TechSpot

Hardware

Hardware

The latest happenings in PC hardware and enthusiast computing. We cover processors, graphics cards, desktop and mobile systems, tablets, input devices and much more.

Intel quietly launches entry-level Braswell SoCs

Intel quietly launches entry-level Braswell SoCs

Intel has quietly launched a range of Braswell SoCs designed for entry-level desktops and notebooks. The new SoCs, which feature similar hardware to Intel's upcoming Cherry Trail line, contain up to four Airmont CPU cores and eighth-generation graphics, built on the…

Samsung 850 Evo M.2 & mSATA Review: V-NAND comes to more form factors

Equipped with 3D TLC NAND, Samsung's 'V-NAND'-based 850 Evo series released last December, stacks layer upon layer of transistors, improving density, endurance and performance, while lowering production costs. Today we have two similarly new drives that focus on different form factors. The 850 Evo mSATA will appeal to compact PC users, while the M.2 will be more sought after by power users.

Battlefield Hardline Benchmarked, Performance Review

Battlefield Hardline showed superb graphics and smooth gameplay when we benchmarked it during last month's week-long public beta, and while the good news was that the game could be played on fairly modest hardware, it didn't quite display Battlefield 4's wow-factor. Developed by Visceral Games, the retail version Hardline is now available and we are back to rerun all the beta tests along with others to see how the frame rates have changed from beta to retail.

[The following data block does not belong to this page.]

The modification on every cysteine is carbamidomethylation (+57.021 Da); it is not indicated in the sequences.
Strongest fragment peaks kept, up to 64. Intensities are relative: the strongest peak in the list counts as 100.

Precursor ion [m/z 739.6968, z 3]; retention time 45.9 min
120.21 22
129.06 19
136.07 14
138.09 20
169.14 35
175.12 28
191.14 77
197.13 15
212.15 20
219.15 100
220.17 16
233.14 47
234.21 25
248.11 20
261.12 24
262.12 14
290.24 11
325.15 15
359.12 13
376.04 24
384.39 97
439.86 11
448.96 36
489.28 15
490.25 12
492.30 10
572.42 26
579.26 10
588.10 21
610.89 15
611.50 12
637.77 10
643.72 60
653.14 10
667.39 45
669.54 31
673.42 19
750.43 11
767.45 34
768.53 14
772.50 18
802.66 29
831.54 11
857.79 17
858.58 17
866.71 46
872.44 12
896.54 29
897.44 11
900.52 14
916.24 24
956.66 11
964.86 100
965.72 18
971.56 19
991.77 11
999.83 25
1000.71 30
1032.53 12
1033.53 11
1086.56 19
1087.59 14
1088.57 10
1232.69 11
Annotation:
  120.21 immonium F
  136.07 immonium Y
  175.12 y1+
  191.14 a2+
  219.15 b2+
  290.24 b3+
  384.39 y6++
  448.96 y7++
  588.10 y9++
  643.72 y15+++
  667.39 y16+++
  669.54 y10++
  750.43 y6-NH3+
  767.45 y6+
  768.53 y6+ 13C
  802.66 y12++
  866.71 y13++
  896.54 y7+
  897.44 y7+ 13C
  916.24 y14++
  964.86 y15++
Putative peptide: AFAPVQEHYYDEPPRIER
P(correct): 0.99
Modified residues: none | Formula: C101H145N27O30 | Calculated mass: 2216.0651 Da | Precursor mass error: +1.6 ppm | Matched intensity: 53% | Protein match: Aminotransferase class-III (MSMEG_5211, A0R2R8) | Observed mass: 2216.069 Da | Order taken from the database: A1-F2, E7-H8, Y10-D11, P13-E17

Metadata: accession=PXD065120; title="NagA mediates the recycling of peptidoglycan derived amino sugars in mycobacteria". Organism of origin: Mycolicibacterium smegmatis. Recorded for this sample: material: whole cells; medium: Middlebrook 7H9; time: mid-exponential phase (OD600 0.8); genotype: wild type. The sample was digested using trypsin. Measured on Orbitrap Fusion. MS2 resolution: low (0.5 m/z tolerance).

AMD FreeSync Review: Laying the groundwork for the ideal adaptive sync standard

While they may be entering the market second with their version of the technology, AMD has laid the groundwork with FreeSync for the ideal adaptive sync standard going forward. The company has delivered on their promises to create a cheaper, more flexible, open standard for variable refresh. We go through some of the main differences with Nvidia's G-Sync, our impressions gaming on a FreeSync monitor, and OEMs crucial role for FreeSync to reach its full potential.

Nvidia GeForce GTX Titan X Review: Bloody fast, surprisingly efficient

The GeForce Titan X is a processing powerhorse: 6 graphics processing clusters, 24 streaming multiprocessors with 3072 CUDA cores. Combined with six 64-bit memory controllers (384-bit) for a total 12GB of GDDR5 memory clocked at 7GHz, that's 50% more cores and memory bandwidth than the current single-GPU king, the GeForce GTX 980 that was released a mere six months ago. Needless to say, we're eager to see what the new Titan X is capable of.

  1. 1
  2. 2
  3. 3
  4. 4
  5. 5
  6. 6
  7. 7
  8. 8
  9. 9